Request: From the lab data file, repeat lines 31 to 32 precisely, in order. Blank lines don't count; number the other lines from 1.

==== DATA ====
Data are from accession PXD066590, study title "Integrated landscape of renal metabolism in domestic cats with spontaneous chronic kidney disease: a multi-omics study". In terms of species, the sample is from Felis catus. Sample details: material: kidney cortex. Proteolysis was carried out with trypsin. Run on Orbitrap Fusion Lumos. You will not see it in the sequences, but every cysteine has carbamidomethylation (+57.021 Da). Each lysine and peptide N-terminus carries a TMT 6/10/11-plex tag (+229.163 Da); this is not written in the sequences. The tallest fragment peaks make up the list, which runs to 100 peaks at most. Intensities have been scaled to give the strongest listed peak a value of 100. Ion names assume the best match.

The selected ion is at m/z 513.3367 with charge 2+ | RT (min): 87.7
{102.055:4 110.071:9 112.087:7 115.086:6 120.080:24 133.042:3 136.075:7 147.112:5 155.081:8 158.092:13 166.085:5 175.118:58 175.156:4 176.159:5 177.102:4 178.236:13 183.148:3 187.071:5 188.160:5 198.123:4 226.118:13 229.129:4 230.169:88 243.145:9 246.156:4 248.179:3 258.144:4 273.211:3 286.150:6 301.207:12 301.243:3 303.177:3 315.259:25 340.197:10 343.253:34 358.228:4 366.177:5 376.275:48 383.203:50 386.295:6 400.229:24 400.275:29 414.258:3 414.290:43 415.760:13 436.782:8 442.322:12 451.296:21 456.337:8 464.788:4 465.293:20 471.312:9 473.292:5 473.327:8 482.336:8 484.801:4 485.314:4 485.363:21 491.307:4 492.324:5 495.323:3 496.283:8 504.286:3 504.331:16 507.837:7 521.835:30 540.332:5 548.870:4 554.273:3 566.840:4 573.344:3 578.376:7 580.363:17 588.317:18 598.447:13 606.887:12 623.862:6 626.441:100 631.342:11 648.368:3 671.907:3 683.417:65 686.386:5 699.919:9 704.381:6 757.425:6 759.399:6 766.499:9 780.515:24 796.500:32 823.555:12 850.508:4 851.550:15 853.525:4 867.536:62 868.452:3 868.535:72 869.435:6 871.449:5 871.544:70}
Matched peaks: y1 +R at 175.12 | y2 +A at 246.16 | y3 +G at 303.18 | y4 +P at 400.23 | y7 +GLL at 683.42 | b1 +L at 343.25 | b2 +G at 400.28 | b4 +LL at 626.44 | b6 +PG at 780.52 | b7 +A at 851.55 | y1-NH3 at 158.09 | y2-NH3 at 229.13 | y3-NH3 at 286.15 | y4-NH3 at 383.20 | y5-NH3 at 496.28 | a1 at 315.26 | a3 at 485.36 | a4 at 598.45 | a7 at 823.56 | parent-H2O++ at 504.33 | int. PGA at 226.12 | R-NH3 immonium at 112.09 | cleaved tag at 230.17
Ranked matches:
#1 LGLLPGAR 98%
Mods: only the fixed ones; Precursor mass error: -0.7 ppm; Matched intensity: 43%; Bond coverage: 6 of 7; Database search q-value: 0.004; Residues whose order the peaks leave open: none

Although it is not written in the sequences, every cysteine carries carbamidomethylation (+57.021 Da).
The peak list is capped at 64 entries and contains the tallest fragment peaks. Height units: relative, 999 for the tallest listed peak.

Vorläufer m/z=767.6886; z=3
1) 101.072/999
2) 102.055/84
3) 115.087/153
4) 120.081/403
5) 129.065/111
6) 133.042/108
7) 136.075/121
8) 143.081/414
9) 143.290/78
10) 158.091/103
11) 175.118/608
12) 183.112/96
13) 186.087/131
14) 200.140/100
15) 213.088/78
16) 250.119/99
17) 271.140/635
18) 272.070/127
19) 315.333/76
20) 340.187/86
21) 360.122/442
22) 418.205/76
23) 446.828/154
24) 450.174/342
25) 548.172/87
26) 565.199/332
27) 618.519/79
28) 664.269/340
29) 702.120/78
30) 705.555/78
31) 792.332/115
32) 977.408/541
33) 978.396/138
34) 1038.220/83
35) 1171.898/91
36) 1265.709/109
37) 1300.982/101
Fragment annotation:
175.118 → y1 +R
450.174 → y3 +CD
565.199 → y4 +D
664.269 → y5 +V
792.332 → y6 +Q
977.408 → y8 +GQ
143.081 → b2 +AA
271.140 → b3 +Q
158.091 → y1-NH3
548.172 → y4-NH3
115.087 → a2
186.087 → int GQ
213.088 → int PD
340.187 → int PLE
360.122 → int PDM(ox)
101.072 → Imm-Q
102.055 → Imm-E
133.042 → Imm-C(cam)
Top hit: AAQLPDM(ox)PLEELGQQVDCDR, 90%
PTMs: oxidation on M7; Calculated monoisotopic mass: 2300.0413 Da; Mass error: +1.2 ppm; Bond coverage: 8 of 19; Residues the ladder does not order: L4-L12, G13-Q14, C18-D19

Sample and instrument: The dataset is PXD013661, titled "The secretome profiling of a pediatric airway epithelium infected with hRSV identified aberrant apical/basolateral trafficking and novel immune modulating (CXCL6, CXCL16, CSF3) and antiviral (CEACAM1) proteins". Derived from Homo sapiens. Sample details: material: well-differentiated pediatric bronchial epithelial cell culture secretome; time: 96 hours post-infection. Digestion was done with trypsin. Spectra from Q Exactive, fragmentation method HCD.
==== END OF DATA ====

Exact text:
21) 360.122/442
22) 418.205/76